Common infectious diseases

What are common paediatric infectious diseases?

Children are exposed to many other children and various germs; therefore, infectious diseases spread rapidly, especially in children who are attending preschool and school. Infectious diseases are diseases that are caused by pathogens such as bacteria, viruses, fungi and parasites. Infectious diseases are diseases that are contagious but treatable such as:

Gold Star Malaria
This is a common infection that is found in hot, tropical areas. Malaria is caused by parasites carried by mosquitos who have bitten someone who already has the disease. It can cause mild illness in some children and may be life-threatening in others.

Symptoms of malaria include irritability, drowsiness, poor appetite and trouble sleeping. These symptoms are normally accompanied by chills and then a fever with fast breathing. The fever may gradually rise in 1 to 2 days or spike very suddenly to 40.6°C or higher.

Gold Star Pneumonia
This is an infection of the lungs that may be mild or serious. Pneumonia is more common in children under the age of 5. It is caused by either bacteria or a virus, which may be spread by direct contact with a person that has pneumonia. Bacterial pneumonia may occur suddenly, causing symptoms such as a cough that produces mucus, vomiting or diarrhoea, fever, loss of appetite and tiredness.

Early symptoms of viral pneumonia are the same as those of bacterial pneumonia. Breathing problems gradually occur with viral pneumonia, which may be accompanied by wheezing and a cough that gets worse. Other symptoms include chills, headache, fussiness and fast or hard breathing.

Gold Star Diarrhoea
This is a condition where bowel movements (stools) are loose and watery. Your child may need to go to the bathroom more often than normal. Diarrhoea is a common problem that may last 1-2 days and go away on its own. If it lasts for more than two days, it may indicate a serious problem.

Diarrhoea may be caused by a bacterial infection, viral infection, parasites entering the body, food intolerance, or food allergy. It can cause symptoms such as cramping, abdominal pain, swelling (bloating), nausea, fever, urgent need to go to the bathroom, incontinence, bloody stools and loss of body fluids (dehydration).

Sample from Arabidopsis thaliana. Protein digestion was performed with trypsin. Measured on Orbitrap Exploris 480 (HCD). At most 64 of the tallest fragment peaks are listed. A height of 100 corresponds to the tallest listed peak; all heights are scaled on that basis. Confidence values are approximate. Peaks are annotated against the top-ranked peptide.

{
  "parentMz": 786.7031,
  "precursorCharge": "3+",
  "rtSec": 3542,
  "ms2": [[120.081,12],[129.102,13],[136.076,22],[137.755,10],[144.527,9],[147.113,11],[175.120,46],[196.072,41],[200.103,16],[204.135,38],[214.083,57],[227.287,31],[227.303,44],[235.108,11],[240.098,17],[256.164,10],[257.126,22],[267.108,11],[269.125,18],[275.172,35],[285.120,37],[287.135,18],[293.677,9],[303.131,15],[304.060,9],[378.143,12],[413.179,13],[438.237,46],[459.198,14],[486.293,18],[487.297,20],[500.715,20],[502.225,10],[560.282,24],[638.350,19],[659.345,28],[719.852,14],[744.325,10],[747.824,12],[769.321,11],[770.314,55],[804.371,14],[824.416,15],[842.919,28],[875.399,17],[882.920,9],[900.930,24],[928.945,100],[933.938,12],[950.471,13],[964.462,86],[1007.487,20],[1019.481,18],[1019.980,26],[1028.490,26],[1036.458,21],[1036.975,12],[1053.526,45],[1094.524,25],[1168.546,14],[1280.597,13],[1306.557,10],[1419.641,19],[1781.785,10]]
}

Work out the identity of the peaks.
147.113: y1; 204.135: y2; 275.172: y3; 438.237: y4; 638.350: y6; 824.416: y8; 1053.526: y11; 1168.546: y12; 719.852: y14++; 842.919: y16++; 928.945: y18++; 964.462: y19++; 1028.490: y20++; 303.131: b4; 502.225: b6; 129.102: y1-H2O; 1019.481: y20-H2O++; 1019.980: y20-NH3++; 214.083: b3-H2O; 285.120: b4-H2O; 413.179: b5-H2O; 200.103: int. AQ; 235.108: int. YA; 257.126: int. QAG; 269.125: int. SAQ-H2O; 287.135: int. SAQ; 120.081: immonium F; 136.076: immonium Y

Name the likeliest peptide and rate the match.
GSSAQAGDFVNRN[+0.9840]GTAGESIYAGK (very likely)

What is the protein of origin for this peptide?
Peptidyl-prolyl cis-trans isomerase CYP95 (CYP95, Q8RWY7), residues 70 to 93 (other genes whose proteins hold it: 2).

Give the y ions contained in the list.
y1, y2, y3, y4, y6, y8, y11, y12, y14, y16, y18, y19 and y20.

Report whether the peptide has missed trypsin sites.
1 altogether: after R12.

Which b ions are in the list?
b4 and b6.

Gold Star HIV
This is a virus that attacks the immune system, making children with HIV more vulnerable to infections and diseases. Children may be born with HIV or contract it soon after birth during gestation (passing through the placenta), during delivery (through the transfer of blood or other fluids), or while breastfeeding.

An infant with HIV may not have any noticeable signs and symptoms at first, however as the immune system weakens, symptoms may be noticeable and may include lack of energy, frequent diarrhoea, persistent fever, delayed growth and development, and repeated or prolonged infections that don't respond well to treatment. Teens may experience symptoms such as oral thrush, frequent vaginal yeast infections, skin rash, kidney problems, lung infections, and memory and concentration problems.

Gold Star Tuberculosis (TB)
This is a chronic infection of the lungs that is caused by bacteria. Other organs such as the spine, kidneys, or brain may also be affected by TB. Normally, TB is spread through droplets breathed or coughed into the air.

Symptoms occur differently in each child and depend on the child's age. The most common symptoms of TB include fever, weight loss, poor growth, swollen glands, decrease in appetite, chills, cough and sweating at night.

How are infectious diseases treated?

Infectious disease treatment depends on the cause of the disease. If the disease is caused by bacteria, antibiotics will be prescribed, and antiviral medications may be prescribed if the disease is caused by a virus. Antiretroviral therapy will be prescribed to help manage HIV as well as prevent HIV progression and transmission.


Are there any vaccines available to prevent HIV?

Currently, there are no approved vaccines that prevent HIV.

How is pneumonia diagnosed?

Pneumonia is normally diagnosed with tests such as a chest x-ray, chest CT scan, bronchoscopy, pleural fluid culture, sputum culture and blood tests.

How is malaria diagnosed?

Malaria may be diagnosed by taking a blood sample and checking it under a microscope for malaria parasites, which are seen inside infected red blood cells.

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When should my child see a Paediatrician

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Visits with your paediatrician should begin as soon as your child is born. This allows you to become familiar with your child’s doctor, and also allows your child’s health to be monitored from an early age.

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